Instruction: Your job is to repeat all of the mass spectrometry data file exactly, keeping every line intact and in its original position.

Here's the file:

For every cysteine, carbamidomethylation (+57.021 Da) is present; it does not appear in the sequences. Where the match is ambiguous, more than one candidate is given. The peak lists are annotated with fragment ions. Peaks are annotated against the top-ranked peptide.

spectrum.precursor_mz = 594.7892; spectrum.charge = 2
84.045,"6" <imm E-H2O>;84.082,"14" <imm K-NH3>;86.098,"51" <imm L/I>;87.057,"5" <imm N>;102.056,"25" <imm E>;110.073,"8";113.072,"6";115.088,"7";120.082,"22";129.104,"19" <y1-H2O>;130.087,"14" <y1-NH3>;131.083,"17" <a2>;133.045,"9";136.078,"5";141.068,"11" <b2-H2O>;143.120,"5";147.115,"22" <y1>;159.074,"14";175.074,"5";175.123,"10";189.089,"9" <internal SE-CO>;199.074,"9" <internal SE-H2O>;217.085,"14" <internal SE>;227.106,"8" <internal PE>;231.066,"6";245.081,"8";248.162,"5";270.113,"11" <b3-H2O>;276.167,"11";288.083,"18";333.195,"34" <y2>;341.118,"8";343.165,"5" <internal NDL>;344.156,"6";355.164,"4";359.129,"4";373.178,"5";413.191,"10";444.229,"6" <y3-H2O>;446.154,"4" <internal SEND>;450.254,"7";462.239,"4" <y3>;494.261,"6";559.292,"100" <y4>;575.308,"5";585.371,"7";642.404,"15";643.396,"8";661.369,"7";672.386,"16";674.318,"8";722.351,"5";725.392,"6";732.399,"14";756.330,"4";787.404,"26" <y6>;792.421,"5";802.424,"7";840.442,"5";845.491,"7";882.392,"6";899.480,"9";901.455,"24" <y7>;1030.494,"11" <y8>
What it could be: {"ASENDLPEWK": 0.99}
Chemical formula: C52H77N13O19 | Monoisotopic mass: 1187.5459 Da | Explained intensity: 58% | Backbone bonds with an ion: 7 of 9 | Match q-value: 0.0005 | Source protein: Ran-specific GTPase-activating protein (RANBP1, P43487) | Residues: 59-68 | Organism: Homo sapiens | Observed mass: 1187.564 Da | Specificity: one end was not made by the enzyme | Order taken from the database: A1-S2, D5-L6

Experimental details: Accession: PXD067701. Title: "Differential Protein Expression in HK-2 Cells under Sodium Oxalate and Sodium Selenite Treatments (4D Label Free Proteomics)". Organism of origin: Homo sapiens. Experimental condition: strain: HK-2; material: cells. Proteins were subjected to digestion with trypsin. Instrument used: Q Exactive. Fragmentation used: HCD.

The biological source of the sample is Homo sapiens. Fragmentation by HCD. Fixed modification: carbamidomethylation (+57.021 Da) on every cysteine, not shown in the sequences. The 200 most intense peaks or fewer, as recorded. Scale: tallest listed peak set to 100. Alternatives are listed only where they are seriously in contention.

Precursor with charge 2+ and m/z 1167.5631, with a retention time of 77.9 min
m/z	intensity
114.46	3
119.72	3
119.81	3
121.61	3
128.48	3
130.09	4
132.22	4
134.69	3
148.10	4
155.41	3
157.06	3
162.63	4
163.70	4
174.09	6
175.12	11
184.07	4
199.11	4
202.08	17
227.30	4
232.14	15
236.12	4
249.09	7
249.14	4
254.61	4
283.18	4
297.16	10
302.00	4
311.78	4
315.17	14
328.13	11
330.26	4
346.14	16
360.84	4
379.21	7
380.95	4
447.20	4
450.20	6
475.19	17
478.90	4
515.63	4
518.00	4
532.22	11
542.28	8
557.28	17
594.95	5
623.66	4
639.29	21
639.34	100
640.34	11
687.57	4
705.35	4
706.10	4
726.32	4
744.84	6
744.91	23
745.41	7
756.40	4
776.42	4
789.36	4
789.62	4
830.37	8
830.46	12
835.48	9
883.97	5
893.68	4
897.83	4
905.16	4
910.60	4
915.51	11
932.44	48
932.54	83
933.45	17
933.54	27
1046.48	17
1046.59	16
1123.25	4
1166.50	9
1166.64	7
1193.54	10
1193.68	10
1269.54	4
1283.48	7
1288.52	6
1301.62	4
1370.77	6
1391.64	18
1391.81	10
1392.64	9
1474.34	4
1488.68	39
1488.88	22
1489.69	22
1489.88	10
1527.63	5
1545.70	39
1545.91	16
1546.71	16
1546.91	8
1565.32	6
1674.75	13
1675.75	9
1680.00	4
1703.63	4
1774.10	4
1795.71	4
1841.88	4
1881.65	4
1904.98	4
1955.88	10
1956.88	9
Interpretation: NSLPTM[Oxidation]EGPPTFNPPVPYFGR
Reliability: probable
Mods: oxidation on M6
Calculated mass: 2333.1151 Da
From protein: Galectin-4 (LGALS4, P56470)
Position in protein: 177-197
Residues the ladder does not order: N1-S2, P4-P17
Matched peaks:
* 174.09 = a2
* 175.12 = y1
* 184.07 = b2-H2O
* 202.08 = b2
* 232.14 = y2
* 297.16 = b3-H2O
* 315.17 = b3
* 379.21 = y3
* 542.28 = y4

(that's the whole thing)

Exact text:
For every cysteine, carbamidomethylation (+57.021 Da) is present; it does not appear in the sequences. Where the match is ambiguous, more than one candidate is given. The peak lists are annotated with fragment ions. Peaks are annotated against the top-ranked peptide.

spectrum.precursor_mz = 594.7892; spectrum.charge = 2
84.045,"6" <imm E-H2O>;84.082,"14" <imm K-NH3>;86.098,"51" <imm L/I>;87.057,"5" <imm N>;102.056,"25" <imm E>;110.073,"8";113.072,"6";115.088,"7";120.082,"22";129.104,"19" <y1-H2O>;130.087,"14" <y1-NH3>;131.083,"17" <a2>;133.045,"9";136.078,"5";141.068,"11" <b2-H2O>;143.120,"5";147.115,"22" <y1>;159.074,"14";175.074,"5";175.123,"10";189.089,"9" <internal SE-CO>;199.074,"9" <internal SE-H2O>;217.085,"14" <internal SE>;227.106,"8" <internal PE>;231.066,"6";245.081,"8";248.162,"5";270.113,"11" <b3-H2O>;276.167,"11";288.083,"18";333.195,"34" <y2>;341.118,"8";343.165,"5" <internal NDL>;344.156,"6";355.164,"4";359.129,"4";373.178,"5";413.191,"10";444.229,"6" <y3-H2O>;446.154,"4" <internal SEND>;450.254,"7";462.239,"4" <y3>;494.261,"6";559.292,"100" <y4>;575.308,"5";585.371,"7";642.404,"15";643.396,"8";661.369,"7";672.386,"16";674.318,"8";722.351,"5";725.392,"6";732.399,"14";756.330,"4";787.404,"26" <y6>;792.421,"5";802.424,"7";840.442,"5";845.491,"7";882.392,"6";899.480,"9";901.455,"24" <y7>;1030.494,"11" <y8>
What it could be: {"ASENDLPEWK": 0.99}
Chemical formula: C52H77N13O19 | Monoisotopic mass: 1187.5459 Da | Explained intensity: 58% | Backbone bonds with an ion: 7 of 9 | Match q-value: 0.0005 | Source protein: Ran-specific GTPase-activating protein (RANBP1, P43487) | Residues: 59-68 | Organism: Homo sapiens | Observed mass: 1187.564 Da | Specificity: one end was not made by the enzyme | Order taken from the database: A1-S2, D5-L6

Experimental details: Accession: PXD067701. Title: "Differential Protein Expression in HK-2 Cells under Sodium Oxalate and Sodium Selenite Treatments (4D Label Free Proteomics)". Organism of origin: Homo sapiens. Experimental condition: strain: HK-2; material: cells. Proteins were subjected to digestion with trypsin. Instrument used: Q Exactive. Fragmentation used: HCD.

The biological source of the sample is Homo sapiens. Fragmentation by HCD. Fixed modification: carbamidomethylation (+57.021 Da) on every cysteine, not shown in the sequences. The 200 most intense peaks or fewer, as recorded. Scale: tallest listed peak set to 100. Alternatives are listed only where they are seriously in contention.

Precursor with charge 2+ and m/z 1167.5631, with a retention time of 77.9 min
m/z	intensity
114.46	3
119.72	3
119.81	3
121.61	3
128.48	3
130.09	4
132.22	4
134.69	3
148.10	4
155.41	3
157.06	3
162.63	4
163.70	4
174.09	6
175.12	11
184.07	4
199.11	4
202.08	17
227.30	4
232.14	15
236.12	4
249.09	7
249.14	4
254.61	4
283.18	4
297.16	10
302.00	4
311.78	4
315.17	14
328.13	11
330.26	4
346.14	16
360.84	4
379.21	7
380.95	4
447.20	4
450.20	6
475.19	17
478.90	4
515.63	4
518.00	4
532.22	11
542.28	8
557.28	17
594.95	5
623.66	4
639.29	21
639.34	100
640.34	11
687.57	4
705.35	4
706.10	4
726.32	4
744.84	6
744.91	23
745.41	7
756.40	4
776.42	4
789.36	4
789.62	4
830.37	8
830.46	12
835.48	9
883.97	5
893.68	4
897.83	4
905.16	4
910.60	4
915.51	11
932.44	48
932.54	83
933.45	17
933.54	27
1046.48	17
1046.59	16
1123.25	4
1166.50	9
1166.64	7
1193.54	10
1193.68	10
1269.54	4
1283.48	7
1288.52	6
1301.62	4
1370.77	6
1391.64	18
1391.81	10
1392.64	9
1474.34	4
1488.68	39
1488.88	22
1489.69	22
1489.88	10
1527.63	5
1545.70	39
1545.91	16
1546.71	16
1546.91	8
1565.32	6
1674.75	13
1675.75	9
1680.00	4
1703.63	4
1774.10	4
1795.71	4
1841.88	4
1881.65	4
1904.98	4
1955.88	10
1956.88	9
Interpretation: NSLPTM[Oxidation]EGPPTFNPPVPYFGR
Reliability: probable
Mods: oxidation on M6
Calculated mass: 2333.1151 Da
From protein: Galectin-4 (LGALS4, P56470)
Position in protein: 177-197
Residues the ladder does not order: N1-S2, P4-P17
Matched peaks:
* 174.09 = a2
* 175.12 = y1
* 184.07 = b2-H2O
* 202.08 = b2
* 232.14 = y2
* 297.16 = b3-H2O
* 315.17 = b3
* 379.21 = y3
* 542.28 = y4